Provide frequent, specific grade feedback that helps students make progress. For example, I routinely allow students to “redo” certain aspects of their exams or papers. I encourage students to hand in their papers early and then allow them to make changes based on my feedback and to resubmit their papers as many times as they want up until the due date. I also inform students in my introductory classes that 10 (out of 40) questions from the midterm will appear on the final so they will get a second chance to answer those questions correctly.
Use grading arguments as a teaching opportunity. Motivation can be undermined by students arguing about their grades, but you can turn this into a “teachable moment” and bolster students’ sense of responsibility and control. A colleague who teaches in Canada allows students to choose their own grading scheme: He offers “Plan A,” wherein students’ exams count for two-thirds of their final grade with the remaining third based on broad contributions to the class (including participation, attendance, and effort); or “Plan B,” where the entire final grade is based solely on exam performance. Another colleague listens patiently to the student’s complaints before calmly outlining the student’s current choices (e.g., study hard for the final or drop the class and take it next semester).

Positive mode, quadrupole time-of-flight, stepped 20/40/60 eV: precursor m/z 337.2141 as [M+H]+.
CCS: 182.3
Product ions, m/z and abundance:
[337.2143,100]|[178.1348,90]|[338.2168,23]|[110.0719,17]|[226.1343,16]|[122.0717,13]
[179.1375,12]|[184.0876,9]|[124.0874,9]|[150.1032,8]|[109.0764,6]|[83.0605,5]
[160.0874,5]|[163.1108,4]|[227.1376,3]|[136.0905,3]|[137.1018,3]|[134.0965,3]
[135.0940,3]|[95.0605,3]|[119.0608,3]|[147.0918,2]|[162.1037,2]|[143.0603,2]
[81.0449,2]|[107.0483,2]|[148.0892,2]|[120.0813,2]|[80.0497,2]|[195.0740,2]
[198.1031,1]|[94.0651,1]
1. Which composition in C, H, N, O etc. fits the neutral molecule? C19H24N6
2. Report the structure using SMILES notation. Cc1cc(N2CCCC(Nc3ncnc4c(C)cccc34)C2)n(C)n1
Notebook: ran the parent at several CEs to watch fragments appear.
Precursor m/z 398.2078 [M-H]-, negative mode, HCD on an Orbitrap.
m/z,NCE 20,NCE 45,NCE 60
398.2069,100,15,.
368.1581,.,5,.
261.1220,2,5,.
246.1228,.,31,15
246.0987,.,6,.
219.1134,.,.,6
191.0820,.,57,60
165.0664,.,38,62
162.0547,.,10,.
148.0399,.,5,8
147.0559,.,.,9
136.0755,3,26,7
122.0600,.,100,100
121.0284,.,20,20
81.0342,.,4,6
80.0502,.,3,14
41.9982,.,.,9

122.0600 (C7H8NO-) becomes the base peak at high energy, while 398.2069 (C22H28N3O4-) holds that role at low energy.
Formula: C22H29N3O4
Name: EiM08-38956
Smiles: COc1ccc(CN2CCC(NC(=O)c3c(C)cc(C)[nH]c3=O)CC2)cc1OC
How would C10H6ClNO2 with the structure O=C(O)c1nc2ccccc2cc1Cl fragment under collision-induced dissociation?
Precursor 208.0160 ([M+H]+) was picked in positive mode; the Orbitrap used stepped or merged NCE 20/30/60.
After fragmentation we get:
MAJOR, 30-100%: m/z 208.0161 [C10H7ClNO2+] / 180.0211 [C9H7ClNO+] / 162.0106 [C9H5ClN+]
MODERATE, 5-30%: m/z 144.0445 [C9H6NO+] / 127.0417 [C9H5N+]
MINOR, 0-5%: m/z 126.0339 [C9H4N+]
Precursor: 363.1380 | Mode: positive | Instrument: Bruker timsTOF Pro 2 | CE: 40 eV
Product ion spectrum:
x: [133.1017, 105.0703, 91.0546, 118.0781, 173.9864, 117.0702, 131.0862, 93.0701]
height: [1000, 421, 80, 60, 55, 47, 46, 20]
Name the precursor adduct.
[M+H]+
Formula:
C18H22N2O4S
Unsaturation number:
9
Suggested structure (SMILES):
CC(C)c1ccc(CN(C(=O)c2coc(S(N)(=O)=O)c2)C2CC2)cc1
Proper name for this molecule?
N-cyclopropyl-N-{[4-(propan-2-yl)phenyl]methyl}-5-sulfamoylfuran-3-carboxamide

What Can We Grade?
To enhance the effectiveness of your grading practices, consider what you want your students to learn and then select tests/assignments that assess the learning you value most (Walvoord & Anderson, 1998). Here is a shopping list of gradable items.
Tests, Exams, and Quizzes